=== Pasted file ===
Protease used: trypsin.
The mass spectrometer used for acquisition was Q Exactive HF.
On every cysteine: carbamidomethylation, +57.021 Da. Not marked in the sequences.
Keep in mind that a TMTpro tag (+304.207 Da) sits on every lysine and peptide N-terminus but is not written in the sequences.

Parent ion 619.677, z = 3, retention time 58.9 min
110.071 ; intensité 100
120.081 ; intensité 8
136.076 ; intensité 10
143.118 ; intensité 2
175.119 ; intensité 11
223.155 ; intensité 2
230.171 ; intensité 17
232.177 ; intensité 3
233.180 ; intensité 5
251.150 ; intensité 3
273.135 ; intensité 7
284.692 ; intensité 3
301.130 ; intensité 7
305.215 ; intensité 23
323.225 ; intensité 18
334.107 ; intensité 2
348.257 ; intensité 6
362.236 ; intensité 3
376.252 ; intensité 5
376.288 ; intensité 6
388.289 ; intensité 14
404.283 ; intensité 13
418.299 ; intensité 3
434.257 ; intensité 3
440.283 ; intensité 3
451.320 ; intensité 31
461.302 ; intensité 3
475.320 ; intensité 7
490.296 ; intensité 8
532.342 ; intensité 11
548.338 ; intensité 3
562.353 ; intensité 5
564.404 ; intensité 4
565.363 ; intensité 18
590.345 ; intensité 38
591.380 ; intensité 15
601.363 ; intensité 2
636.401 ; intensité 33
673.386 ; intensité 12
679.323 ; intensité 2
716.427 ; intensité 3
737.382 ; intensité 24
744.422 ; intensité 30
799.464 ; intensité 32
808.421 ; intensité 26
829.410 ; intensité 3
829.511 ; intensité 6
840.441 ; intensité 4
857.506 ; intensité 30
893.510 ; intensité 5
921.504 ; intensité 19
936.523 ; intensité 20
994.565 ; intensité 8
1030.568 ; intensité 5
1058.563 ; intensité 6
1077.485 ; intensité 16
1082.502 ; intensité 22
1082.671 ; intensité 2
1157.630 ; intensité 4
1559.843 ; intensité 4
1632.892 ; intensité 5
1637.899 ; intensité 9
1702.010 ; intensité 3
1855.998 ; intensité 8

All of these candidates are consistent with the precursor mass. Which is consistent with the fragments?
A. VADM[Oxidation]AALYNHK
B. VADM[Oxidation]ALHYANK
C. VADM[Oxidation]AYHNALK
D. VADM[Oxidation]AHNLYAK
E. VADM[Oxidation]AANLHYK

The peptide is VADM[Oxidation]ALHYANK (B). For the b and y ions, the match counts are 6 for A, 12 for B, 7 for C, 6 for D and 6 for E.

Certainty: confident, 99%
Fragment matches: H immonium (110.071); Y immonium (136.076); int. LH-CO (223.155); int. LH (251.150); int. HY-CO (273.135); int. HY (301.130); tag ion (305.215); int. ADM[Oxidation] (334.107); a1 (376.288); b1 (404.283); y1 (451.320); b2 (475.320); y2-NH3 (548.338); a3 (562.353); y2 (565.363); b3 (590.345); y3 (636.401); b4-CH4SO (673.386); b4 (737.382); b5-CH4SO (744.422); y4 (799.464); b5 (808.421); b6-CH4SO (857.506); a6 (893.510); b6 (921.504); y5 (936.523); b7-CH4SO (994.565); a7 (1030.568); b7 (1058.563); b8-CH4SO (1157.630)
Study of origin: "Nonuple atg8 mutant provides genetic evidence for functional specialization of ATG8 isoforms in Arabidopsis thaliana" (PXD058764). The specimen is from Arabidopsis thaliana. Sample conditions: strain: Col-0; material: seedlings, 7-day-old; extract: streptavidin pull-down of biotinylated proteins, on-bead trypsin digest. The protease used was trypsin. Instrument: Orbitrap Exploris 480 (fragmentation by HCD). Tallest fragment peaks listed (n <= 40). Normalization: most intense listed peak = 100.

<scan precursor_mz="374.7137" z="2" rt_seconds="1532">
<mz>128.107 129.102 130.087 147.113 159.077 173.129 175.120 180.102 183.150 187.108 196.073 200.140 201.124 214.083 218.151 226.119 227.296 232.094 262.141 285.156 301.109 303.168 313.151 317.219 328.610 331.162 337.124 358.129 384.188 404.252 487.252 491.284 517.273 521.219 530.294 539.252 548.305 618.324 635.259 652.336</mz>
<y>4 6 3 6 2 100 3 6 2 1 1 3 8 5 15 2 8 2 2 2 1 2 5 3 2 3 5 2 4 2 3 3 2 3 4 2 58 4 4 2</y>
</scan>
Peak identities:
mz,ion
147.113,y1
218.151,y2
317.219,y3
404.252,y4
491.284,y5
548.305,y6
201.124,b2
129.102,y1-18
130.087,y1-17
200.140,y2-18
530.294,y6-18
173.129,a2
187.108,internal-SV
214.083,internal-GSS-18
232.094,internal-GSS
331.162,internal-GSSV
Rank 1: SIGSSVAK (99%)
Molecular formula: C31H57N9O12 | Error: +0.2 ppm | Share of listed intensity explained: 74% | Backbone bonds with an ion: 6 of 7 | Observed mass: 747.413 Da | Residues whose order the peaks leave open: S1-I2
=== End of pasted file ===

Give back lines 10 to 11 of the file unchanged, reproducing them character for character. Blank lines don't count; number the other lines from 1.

175.119 ; intensité 11
223.155 ; intensité 2